By Ingrid Jacobson
FORMER Yanchep resident Sabine Winton’s qualifications – head girl, school council president, Wanneroo councillor and a teacher with 25 years’ experience including overseeing gifted and talented students at a regional level – are extensive.
Right now Cr Winton has taken long service leave from her day job as primary extension and challenge (PEAC) coordinator for the north metropolitan education region while she tries to win the seat of Wanneroo in the March State Election.
The mother of three daughters admits that from the moment she was preselected by the Labor Party in March last year, she hit the ground running.
“This is a full time commitment and I do have a tendency to be an all or nothing person,” she said.
“I’m well aware that Wanneroo is a critical seat and I’m putting in my all so I will never die wondering.”
Constituents can vouch for her enthusiasm – if Cr Winton is not door knocking, she’s out on the streets advocating for change and campaigning for the bellwether seat held for the last eight years by Liberal, Paul Miles.
Advocating, she admits, is one of her strongest talents and she realised this early after winning a citizenship award in Year 7 at Yanchep Primary School.
The mother of three believes it was that award that inspired her urge to serve, and now hopes to make a difference on the State political stage.
However, far from being a career politician, Cr Winton admits her life has taken this path because of her convictions.
“If you had asked me 10 years ago what my aims were, I wasn’t working towards this.
“Blame my neighbour who knocked on my door in 2008 when there was a threat of a limestone quarry being put next to our local lake.
“At first I said, ‘Well we do live in a mining state’, but once I looked into it, realised the lake did need to be protected for locals and tourists to enjoy.”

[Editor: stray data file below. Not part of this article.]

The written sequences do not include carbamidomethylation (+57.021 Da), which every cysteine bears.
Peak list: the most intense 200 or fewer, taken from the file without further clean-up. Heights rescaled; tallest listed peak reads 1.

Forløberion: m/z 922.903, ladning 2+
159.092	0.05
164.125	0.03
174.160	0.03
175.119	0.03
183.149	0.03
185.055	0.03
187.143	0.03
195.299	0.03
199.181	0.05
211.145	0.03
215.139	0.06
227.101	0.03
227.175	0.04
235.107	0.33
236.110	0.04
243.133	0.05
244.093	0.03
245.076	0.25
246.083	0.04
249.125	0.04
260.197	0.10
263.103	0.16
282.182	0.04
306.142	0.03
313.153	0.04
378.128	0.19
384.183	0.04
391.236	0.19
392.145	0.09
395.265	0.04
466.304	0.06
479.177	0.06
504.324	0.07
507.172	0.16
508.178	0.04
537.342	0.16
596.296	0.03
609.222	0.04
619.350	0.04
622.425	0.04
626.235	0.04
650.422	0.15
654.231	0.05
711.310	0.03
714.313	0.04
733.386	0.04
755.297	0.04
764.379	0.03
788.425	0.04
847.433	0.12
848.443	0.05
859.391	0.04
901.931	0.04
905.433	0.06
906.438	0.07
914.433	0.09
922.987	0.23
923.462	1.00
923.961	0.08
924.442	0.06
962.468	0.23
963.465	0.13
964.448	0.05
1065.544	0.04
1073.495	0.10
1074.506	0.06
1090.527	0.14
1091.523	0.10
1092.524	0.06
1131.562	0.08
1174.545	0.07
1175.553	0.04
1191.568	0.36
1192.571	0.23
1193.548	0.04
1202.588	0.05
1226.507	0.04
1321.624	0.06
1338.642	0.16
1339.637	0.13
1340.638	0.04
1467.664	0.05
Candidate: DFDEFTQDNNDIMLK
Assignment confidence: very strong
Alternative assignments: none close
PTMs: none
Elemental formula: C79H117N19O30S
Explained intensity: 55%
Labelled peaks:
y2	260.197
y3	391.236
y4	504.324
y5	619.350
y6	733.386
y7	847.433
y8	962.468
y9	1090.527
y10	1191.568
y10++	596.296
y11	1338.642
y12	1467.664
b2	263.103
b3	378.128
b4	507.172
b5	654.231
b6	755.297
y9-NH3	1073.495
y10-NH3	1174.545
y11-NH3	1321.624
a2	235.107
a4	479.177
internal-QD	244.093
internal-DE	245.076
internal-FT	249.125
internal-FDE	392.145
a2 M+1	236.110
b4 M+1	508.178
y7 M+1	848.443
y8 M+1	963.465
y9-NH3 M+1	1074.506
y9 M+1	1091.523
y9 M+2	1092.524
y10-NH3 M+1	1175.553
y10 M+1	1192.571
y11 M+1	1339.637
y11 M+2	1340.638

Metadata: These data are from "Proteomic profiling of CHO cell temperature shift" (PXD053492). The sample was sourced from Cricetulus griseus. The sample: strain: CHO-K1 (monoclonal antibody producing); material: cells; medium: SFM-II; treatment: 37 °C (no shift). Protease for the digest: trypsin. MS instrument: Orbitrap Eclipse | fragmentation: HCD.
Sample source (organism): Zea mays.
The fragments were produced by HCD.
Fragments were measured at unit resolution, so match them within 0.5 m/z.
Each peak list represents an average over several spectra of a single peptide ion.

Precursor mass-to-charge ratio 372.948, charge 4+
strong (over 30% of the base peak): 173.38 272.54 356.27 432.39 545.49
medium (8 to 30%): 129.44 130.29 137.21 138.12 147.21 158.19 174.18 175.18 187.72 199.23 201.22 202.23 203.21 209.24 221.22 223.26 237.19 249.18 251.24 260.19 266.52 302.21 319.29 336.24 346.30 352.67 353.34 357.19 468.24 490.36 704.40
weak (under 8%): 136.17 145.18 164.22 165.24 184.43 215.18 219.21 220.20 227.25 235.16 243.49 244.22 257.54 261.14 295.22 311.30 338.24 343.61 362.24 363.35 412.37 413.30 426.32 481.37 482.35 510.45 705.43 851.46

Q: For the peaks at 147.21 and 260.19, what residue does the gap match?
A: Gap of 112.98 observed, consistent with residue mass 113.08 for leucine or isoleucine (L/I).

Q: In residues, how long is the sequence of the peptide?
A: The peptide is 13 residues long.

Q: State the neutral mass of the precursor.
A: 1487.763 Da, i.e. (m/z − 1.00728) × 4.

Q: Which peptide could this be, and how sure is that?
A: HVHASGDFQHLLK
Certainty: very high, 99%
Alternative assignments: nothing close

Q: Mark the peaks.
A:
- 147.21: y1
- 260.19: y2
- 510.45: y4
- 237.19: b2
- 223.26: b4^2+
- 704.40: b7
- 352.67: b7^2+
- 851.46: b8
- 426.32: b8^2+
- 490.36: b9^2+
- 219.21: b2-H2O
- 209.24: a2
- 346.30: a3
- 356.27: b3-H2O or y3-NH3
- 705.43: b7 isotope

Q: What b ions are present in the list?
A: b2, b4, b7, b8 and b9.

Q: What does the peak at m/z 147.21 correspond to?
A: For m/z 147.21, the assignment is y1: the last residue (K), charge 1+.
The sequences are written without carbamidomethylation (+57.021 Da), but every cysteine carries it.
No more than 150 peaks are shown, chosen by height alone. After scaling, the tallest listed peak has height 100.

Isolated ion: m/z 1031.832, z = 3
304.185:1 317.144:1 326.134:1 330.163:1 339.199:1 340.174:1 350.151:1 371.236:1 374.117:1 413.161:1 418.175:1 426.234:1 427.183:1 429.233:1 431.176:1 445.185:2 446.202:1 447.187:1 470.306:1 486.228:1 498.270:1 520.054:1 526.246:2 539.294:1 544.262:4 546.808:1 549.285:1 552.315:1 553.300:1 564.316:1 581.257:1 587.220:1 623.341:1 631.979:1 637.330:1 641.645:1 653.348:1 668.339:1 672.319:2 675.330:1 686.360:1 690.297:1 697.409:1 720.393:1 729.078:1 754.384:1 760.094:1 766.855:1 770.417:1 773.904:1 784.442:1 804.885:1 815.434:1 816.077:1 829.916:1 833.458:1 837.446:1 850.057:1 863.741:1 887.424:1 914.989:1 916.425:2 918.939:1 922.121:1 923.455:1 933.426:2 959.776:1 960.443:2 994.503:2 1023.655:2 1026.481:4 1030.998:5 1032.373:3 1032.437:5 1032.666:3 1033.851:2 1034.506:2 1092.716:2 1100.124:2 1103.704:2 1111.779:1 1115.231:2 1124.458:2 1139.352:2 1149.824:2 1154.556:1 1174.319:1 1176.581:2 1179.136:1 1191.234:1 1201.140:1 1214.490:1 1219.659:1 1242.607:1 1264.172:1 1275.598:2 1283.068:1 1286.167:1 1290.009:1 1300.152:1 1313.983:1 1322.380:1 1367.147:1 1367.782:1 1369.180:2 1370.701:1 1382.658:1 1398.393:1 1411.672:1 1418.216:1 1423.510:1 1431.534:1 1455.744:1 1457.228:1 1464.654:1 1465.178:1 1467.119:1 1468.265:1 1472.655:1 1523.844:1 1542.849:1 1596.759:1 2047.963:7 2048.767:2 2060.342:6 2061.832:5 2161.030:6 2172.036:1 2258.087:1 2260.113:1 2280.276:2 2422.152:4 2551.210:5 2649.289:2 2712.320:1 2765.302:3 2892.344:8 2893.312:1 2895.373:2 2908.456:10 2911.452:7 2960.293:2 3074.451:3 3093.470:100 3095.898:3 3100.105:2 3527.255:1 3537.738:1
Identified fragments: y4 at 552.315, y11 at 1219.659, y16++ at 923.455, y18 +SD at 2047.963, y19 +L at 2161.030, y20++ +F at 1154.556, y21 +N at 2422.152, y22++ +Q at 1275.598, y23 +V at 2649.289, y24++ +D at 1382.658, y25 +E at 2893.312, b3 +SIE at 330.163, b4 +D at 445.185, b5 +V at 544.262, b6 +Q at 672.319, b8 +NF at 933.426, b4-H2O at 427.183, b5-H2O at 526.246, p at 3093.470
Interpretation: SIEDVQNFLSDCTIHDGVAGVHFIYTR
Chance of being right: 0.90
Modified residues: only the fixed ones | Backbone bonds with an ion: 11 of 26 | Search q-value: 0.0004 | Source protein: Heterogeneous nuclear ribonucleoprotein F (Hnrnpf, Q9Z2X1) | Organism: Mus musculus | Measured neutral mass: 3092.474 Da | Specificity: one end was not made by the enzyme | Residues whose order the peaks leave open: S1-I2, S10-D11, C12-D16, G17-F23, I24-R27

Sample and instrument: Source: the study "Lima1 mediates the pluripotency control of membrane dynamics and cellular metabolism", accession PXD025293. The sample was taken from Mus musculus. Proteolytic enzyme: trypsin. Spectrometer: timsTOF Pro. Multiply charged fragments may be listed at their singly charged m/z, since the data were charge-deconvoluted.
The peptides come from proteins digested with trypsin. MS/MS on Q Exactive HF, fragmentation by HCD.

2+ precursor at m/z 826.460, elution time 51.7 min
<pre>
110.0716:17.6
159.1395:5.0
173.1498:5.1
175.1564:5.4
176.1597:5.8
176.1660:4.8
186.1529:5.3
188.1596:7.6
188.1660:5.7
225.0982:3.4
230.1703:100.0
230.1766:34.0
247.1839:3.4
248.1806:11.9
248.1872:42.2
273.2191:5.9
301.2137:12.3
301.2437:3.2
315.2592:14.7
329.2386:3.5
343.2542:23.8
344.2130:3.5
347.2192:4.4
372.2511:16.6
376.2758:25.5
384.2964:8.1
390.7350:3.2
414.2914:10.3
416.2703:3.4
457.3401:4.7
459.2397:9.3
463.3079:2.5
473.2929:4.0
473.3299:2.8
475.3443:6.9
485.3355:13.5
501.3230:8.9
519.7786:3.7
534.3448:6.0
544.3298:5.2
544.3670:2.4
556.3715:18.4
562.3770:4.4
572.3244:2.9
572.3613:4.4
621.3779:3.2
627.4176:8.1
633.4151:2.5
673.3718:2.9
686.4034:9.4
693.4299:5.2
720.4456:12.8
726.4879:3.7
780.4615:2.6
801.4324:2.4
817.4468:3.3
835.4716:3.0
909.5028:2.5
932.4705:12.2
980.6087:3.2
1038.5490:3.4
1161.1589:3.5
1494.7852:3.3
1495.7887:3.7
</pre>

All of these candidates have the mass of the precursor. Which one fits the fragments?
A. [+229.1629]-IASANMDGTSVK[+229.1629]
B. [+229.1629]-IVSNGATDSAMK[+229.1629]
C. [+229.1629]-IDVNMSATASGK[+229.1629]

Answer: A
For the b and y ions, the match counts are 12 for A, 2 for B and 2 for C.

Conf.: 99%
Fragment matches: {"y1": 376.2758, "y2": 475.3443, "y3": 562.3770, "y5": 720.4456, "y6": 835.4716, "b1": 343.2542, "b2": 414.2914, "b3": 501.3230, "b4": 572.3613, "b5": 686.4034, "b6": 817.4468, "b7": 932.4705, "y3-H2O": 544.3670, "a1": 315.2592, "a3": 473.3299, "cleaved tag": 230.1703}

For even before taking up the reins as a City of Wanneroo councillor in 2013, Cr Winton had been a prominent member of the Lake Nowergup-Carabooda Valley Community Group formed to protect the pristine area from development.
Ironically, if Mark McGowan becomes premier next month, she will this time be in the driving seat.
Recently Labor committed $100,000 if elected to be spent on the lake, the deepest in the metropolitan area, to provide environmentally-appropriate access and recreational facilities.
And this week, the party backed another issue close to home for its candidate, pledging $5 million to be spent on a new sports centre and much-needed theatre at Wanneroo Secondary College, Cr Winton’s old school.
Among the second cohort of students to attend Wanneroo Senior High School as it was then known, she is of course rapt and recalls what an innovative, state-of-the-art school it was back then.
“Wanneroo has never had a theatre, despite it being a specialist performing arts school.
“The college also specialises in sport and Labor’s commitment would allow it to become a sporting hub for our vibrant community, for primary and secondary students as well as the wider Wanneroo area.
“I am also very happy that Labor has pledged to put education assistants back into classrooms – as a teacher, I can’t tell you enough how vital that is.”
Next to advocating, innovation is another subject which drives Sabine Winton.